Eddie Hall was born in Stoke-on-Trent in 1988. His athletic career started as a National Championship swimmer and then he turned his attention to the gym at 15. On leaving school, he worked as a truck mechanic until he was 26, when he became a professional Strongman. Eddie has since dedicated his life to becoming the world's strongest man.
Araminta Hall has worked as a writer, journalist and teacher. Her first novel, Everything & Nothing, was published in 2011 and became a Richard & Judy read that year. Her second, Dot, was published in 2013. She teaches creative writing at New Writing South in Brighton, where she lives with her husband and three children. Her latest book, Our Kind of Cruelty, is a deeply unsettling thriller of a love story, in which a secret game between lovers has deadly consequences…
Paula Hall is an Accredited Sexual and Relationship Psychotherapist, experienced in working with couples, individuals and young people and has been a Relate counsellor for over 10 years. She currently works as a Young People's Counsellor. She provides regular professional comment on divorce and separation and young people's issues to the national press, women's magazines, teenage magazines, websites, national and local radio and television and runs her own website: www.familytherapyonline.org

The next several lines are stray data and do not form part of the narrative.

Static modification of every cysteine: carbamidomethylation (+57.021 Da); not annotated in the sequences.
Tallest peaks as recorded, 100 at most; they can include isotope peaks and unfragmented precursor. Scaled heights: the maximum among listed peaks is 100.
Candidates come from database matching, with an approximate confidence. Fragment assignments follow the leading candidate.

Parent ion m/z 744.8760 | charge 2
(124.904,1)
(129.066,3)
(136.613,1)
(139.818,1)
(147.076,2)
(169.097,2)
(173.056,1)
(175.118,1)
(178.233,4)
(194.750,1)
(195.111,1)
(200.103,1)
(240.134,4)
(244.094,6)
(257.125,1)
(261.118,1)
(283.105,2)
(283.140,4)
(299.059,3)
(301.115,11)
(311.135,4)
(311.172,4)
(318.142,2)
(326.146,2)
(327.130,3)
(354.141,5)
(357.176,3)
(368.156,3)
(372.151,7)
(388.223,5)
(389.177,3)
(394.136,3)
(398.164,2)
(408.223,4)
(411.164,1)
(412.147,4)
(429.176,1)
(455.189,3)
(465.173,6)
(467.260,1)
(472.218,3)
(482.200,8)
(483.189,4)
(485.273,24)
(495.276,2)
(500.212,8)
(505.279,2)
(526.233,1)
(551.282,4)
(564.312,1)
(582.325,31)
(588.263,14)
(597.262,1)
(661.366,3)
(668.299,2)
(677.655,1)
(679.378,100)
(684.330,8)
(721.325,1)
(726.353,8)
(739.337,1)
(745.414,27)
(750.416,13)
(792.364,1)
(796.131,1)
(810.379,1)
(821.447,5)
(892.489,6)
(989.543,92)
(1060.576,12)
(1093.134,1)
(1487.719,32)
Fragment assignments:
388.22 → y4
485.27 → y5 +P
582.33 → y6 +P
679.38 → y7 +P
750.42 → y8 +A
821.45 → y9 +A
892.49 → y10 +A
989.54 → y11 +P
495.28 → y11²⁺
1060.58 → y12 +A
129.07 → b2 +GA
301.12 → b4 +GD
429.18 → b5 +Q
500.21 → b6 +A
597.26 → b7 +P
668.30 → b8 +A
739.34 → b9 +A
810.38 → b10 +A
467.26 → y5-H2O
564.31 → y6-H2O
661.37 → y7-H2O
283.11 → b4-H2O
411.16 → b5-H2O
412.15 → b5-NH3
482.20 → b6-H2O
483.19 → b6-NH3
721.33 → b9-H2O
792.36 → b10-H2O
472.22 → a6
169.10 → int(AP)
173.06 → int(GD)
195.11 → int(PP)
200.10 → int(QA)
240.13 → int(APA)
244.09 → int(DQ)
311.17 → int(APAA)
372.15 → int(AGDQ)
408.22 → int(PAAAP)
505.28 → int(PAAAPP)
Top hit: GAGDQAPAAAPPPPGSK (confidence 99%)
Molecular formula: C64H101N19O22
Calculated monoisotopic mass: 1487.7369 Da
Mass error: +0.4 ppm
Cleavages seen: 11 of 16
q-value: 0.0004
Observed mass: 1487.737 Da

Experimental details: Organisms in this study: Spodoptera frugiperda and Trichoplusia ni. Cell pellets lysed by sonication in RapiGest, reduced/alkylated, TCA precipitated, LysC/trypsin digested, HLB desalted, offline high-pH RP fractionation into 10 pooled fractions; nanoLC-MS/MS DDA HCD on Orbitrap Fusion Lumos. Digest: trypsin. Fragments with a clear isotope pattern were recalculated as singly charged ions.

Gregg and Gina Hill were swept away from their lives at a very young age to enter the Witness Protection Program with their father and mother. This is the first time they've spoken about their experiences. They currently live in different parts of the US under aliases.
David Hall has been a lifelong Manchester United fan, and was eleven when the Munich air disaster happened. He has been a TV producer for over thirty years and made many television series with Fred Dibnah for the BBC. He is also the author of Fred, the definitive biography of Fred Dibnah, published by Bantam Press.